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Tuesday, September 18, 2012

Extra! Extra! Parliament Dissolved, Jamestown Attacked, A King is Born, A Sultan is Killed

Mary Johnston's bestselling novel To Have and To Hold was written in 1900, but it takes place in Jamestown, Virginia over the course of 1621 and 1622. She drew heavily on the rich and dramatic history of the time period, and though the brave men and women who pioneered England's first New World colony were isolated and had many problems of their own to contend with, there were some far-reaching developments, many of which would affect them in one way or another. Here's a sampling of news headlines from 1622:

January 1:  January 1 is declared as the first day of the year in the Gregorian calendar, instead of March 25. Though initially rejected by many Protestant countries who believed the Catholic invention was part of a plot to return them to the Catholic fold, the Gregorian calendar had been in use in Europe for 40 years at the time of the date change.

February 8:  King James I of England disbands the English Parliament. After years of employing the "Policy of the Spanish Match" in which James attempted to keep peace with the Spanish by negotiating a potential marriage with the Infanta Maria, his appeasement plan begins to fall apart. After executing Sir Walter Raleigh for fighting the Spanish in the New World in 1618, the public is outraged, and support for James's Spanish appeasement plan dwindles. Everything comes to a head when Spain invades Bohemia and the Rhineland. James tasks Parliament with funding a military expedition to support his son-in-law Frederick V, but Parliament drafts a petition for outright war on Spain, requests that James's son Charles marry a Protestant, and urges James to enforce the anti-Catholic laws of his country. James's response was to threaten Parliament with punishment for interfering with royal prerogative, and when Parliament issues a formal protest for their rights and freedom of speech, James rips the protest from the record book and dissolves Parliament in a fury.

March 22:  The Jamestown Indian Massacre begins. In 1618, after several years of peace, Chief Powhatan dies, and his brother Opechancanough assumes the role of chief. Having long been against his brother's peaceful policies, Opechancanough spends the next four years fomenting hatred of the white settlers and banding the Algonquian tribes together. On March 22, 1622, he leads a series of organized attacks on English farms and homesteads centralized around Jamestown. Though the people of the town were warned in time to flee to the safety of the adjacent fort, 347 English settlers in the surrounding area were caught unaware and killed, a full one-third of the colony's population. This incident begins what would become known as the Second Anglo-Powhatan War. It also serves as the focal point of a climactic sequence of events in Mary Johnston's bestselling novel of 1900, To Have and to Hold.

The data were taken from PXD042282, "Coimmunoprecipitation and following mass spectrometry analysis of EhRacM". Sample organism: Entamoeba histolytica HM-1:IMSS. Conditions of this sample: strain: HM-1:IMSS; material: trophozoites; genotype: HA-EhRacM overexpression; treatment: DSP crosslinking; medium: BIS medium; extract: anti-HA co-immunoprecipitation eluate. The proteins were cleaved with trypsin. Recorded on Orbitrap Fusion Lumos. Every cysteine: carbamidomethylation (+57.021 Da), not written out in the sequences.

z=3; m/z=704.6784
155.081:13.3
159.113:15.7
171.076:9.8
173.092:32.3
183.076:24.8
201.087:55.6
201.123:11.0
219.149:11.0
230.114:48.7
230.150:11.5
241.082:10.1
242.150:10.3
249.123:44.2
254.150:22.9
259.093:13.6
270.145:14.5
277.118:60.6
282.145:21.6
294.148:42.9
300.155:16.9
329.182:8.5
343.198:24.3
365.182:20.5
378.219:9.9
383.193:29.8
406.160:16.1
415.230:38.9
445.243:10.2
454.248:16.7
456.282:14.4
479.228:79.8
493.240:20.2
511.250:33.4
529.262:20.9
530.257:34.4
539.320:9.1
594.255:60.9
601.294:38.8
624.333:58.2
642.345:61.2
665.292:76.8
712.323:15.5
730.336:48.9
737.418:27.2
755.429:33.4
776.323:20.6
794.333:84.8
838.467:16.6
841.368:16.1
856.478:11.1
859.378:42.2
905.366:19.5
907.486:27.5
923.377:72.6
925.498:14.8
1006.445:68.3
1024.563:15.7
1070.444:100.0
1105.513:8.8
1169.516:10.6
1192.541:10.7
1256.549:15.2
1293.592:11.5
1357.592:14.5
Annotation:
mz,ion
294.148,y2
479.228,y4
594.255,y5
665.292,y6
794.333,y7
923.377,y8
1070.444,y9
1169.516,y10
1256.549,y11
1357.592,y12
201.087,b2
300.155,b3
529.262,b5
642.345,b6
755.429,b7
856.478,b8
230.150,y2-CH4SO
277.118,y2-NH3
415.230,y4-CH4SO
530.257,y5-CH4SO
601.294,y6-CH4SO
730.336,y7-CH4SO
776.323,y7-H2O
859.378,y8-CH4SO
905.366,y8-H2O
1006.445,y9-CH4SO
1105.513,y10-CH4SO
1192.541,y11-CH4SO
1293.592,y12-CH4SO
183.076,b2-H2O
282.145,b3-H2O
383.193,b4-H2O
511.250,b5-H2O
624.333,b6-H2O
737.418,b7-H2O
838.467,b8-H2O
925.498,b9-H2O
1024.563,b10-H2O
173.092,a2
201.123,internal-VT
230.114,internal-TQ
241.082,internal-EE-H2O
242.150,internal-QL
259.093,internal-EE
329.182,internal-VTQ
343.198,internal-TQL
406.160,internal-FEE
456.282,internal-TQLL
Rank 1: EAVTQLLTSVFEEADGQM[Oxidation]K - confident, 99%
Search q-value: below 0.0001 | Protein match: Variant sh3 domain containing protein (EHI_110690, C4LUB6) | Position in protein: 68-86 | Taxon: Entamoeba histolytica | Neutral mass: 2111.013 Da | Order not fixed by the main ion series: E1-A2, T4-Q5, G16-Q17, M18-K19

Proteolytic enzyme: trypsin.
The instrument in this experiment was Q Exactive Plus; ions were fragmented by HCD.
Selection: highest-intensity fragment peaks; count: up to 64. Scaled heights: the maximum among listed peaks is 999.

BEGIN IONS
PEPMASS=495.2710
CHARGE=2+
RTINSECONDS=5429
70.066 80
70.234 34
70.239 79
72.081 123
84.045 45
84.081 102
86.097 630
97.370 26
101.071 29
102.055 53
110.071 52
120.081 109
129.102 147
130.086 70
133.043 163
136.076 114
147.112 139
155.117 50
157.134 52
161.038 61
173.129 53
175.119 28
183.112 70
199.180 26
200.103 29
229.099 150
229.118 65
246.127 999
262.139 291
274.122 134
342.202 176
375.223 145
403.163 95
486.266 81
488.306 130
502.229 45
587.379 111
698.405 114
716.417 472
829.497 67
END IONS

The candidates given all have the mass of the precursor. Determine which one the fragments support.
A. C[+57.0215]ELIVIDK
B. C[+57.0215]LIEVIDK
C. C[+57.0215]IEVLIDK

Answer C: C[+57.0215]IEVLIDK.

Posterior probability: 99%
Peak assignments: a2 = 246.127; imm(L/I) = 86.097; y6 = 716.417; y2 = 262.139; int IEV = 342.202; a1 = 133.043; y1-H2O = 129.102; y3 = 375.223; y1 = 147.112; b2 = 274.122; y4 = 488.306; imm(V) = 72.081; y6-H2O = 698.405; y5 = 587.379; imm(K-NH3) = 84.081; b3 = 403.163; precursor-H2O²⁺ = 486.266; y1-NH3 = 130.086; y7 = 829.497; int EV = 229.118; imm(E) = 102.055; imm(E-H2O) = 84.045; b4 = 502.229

April 19:  Richelieu is made Cardinal in France. Born Armand Jean du Plessis, Richlieu rose from bishop to Secretary of State and then to Cardinal, and served as chief minister to Louis XIII from 1624 until his death in 1642. He is considered to be the world's first "Prime Minister" by today's definition of the term. Richlieu was instrumental in reforming France and creating an absolute monarchy. His attempts to bring France through the Thirty Years' War engulfing most of Europe led to a falling out with the Catholic Church and later with Pope Urban VIII, who refused to name Richlieu the papal legate in France. Despite a lifetime filled with controversy, he remains one of the most important figures in French history.

May 20:  Ottoman Sultan Osman II is strangled by rebelling Janissaries, who revolted when they heard rumours that Osman II was planning to move against them. Osman ascended to the throne at the age of fourteen, but quickly sought to assert himself as a ruler. After securing the empire's eastern border by making peace with Persia, he personally led the Ottoman invasion of Poland, but was soon forced to sign a peace treaty after the Battle of Khotyn. He returned home in shame and blamed the cowardice of the Janissaries, the infantry units who formed his household troops and bodyguard, for his humiliation. When Osman started planning to create a new, loyal and ethnic Turkic army, the Janissaries rose up against the palace, imprisoned the Sultan, and later executed him by strangulation.

November 8:  The future King Charles X of Sweden is born. He would become king after his cousin Queen Christina abdicated in 1654. His reign would be dominated by war with Poland and Denmark, and be short-lived, as he died of illness six years later at the age of 37.

December 28:  Francis de Sales, Bishop of Geneva suffers a stroke and dies while traveling in the entourage of the Duke of Savoy. He was noted for his deep faith and his gentle approach to the religious divisions in his land resulting from the Protestant Reformation. His "Introduction to the Devout Life" was written especially for laypeople, which was unusual for the time. In it he counseled charity over penance as a means of progressing in the spiritual life. Many miracles were reported at his tomb in Annecy. He was canonized in 1665 by Pope Alexander VII. In 1923, Pope Pius XI proclaimed him a patron of writers and journalists.


To Have and to Hold by Mary Johnston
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